When is a patient with dementia considered unfit to sign legal documents?

1 answer | Last updated: Sep 15, 2016
A fellow caregiver asked...

Our family member has dementia and has recently changed her power of attorney. Her short term memory is very bad. She does not remember that she created a will and POA two years ago. She is unable to retain information of things that have happened within the last week. Legally, how do you consider when someone is incompetent.


Expert Answers

Barbara Repa, a Caring.com senior editor, is an attorney, a journalist specializing in aging issues, and the author of Your Rights in the Workplace (Nolo), now in its 10th edition.

Your question really raises two questions: One is when a person has the legal capacity to make a valid legal document. The other is when another named agent may take over for a person because of mental incompetence.

As for making a legal document: Generally, a person must be able to understand what the document is and does -- and must also be able to understand that he or she is making one. In the case of a will, the maker must be able to remember and understand who the beneficiaries are and what property they will get."¨"¨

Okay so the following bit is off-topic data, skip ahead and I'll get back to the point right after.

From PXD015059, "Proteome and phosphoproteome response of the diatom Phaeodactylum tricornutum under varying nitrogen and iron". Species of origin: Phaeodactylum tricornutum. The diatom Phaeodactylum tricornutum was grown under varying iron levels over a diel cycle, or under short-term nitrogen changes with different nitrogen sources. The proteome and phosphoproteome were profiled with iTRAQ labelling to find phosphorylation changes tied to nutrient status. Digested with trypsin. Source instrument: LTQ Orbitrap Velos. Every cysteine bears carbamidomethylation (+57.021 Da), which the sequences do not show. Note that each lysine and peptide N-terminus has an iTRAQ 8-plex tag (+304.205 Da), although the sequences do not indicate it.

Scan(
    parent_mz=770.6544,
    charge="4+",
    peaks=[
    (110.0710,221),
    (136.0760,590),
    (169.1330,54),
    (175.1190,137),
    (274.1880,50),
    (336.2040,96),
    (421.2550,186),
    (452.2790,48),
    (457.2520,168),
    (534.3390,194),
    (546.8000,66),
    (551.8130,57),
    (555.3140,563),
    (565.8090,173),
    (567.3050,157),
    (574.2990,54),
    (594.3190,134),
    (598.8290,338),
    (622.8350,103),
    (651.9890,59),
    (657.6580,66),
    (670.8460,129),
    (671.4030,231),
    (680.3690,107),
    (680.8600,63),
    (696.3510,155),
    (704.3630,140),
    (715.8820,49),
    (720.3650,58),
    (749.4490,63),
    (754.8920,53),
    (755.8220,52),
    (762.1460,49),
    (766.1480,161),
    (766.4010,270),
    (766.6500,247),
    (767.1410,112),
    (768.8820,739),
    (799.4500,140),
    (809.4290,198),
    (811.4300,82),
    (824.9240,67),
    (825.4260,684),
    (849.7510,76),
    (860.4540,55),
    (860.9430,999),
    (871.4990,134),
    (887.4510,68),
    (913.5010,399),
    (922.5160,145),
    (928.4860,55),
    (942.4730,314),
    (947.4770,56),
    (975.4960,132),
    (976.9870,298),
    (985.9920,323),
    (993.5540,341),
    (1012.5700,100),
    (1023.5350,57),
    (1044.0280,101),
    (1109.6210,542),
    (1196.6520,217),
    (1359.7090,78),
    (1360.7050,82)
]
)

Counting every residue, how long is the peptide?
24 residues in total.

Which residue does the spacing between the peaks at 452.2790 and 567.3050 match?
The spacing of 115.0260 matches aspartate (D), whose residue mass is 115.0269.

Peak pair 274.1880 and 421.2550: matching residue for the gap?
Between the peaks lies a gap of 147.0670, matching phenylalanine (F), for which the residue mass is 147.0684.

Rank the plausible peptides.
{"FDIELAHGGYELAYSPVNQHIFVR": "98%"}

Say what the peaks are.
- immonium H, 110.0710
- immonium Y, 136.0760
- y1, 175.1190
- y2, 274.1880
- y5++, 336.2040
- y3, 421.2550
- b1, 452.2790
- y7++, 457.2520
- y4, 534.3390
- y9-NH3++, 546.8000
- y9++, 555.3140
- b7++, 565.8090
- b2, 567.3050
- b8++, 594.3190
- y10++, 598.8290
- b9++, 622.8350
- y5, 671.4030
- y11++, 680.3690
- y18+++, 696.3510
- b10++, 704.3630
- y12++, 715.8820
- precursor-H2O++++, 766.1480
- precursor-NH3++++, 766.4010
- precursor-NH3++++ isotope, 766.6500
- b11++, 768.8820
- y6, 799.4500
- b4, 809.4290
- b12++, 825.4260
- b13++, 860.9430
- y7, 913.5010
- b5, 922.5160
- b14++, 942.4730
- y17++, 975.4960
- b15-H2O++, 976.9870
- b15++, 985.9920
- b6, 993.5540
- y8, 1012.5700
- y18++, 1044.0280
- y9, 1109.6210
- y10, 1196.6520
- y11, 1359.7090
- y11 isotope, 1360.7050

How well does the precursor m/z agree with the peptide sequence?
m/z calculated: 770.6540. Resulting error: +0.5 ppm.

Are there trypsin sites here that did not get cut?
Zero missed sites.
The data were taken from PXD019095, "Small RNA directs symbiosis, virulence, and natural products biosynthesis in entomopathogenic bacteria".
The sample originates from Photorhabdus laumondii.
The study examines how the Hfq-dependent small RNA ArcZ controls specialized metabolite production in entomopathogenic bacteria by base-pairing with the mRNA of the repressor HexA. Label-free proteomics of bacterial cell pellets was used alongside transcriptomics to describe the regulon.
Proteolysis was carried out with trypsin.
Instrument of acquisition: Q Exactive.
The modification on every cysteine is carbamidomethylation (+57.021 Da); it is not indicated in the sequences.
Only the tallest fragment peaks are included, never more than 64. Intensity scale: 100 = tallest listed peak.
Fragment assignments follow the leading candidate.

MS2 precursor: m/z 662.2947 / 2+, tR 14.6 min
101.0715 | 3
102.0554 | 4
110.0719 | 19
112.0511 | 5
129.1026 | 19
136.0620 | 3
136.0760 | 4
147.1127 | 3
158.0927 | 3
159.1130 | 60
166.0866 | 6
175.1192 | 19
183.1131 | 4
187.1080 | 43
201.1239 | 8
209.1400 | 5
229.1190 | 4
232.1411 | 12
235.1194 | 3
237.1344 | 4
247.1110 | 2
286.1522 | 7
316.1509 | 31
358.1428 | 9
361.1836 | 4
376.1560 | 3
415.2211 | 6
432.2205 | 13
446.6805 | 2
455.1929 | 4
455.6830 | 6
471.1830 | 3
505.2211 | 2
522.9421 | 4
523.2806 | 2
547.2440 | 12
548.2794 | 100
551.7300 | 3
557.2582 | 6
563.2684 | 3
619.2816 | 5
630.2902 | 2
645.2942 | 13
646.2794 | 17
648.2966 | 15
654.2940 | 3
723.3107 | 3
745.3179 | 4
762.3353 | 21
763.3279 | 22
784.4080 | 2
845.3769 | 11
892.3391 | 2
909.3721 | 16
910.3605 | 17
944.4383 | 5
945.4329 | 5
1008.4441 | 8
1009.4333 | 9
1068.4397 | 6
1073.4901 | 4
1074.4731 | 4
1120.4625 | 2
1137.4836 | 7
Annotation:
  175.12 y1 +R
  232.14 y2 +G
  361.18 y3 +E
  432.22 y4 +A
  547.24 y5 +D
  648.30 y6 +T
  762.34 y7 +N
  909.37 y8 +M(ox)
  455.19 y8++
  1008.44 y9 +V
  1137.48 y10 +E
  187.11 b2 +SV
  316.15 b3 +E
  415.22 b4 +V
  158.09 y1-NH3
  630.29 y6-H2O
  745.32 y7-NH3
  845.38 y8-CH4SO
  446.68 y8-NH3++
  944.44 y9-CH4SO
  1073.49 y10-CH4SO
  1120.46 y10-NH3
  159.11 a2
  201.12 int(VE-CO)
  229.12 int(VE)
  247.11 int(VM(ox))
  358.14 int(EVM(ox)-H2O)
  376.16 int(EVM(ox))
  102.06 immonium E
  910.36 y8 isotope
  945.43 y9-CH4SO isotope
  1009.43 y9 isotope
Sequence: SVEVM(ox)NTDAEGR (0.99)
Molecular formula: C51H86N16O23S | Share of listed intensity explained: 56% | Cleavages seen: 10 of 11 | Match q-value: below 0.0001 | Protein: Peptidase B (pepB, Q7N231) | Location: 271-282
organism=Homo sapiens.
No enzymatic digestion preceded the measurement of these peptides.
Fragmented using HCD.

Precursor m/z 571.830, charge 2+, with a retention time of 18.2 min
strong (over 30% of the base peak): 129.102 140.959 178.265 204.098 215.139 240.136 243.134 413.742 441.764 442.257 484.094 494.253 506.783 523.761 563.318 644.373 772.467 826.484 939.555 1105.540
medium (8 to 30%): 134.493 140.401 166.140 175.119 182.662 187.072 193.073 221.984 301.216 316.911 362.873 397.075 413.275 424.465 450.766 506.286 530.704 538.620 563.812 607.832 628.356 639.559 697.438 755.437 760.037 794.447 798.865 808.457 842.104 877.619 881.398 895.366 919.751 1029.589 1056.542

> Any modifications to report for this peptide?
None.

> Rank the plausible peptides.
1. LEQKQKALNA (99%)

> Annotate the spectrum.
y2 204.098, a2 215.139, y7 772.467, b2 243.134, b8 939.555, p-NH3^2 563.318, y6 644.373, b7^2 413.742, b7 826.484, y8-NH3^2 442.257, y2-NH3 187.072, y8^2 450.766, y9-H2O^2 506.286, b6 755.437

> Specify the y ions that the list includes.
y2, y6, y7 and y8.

The capacity requirement is measured at the time the document is made or changed -- and that can be a tad tricky. Some people with dementia or Alzheimer's, for example, intermittently have the mental capacity that is legally required.

"¨"¨If your mother was mentally lucid two years ago when she made her will, than it is likely valid now.

If you wish to contest the legality of a change in a legal document "“ the power of attorney that she recently changed -- then you must be able to show your mother actually lacked the required capacity when the document was changed, and that the document was written differently than it would have been if she had the required mental capacity. This usually requires hiring an attorney for help.

If the POA names an agent to take over when your mother is "mentally incompetent," or words to that effect, then it likely also spells out how and who should make that determination. A common requirement is that a doctor or two must certify the condition in writing.

If you believe it is time for the named agent in the POA to take over for your mother, seek the written evaluation of at least one doctor.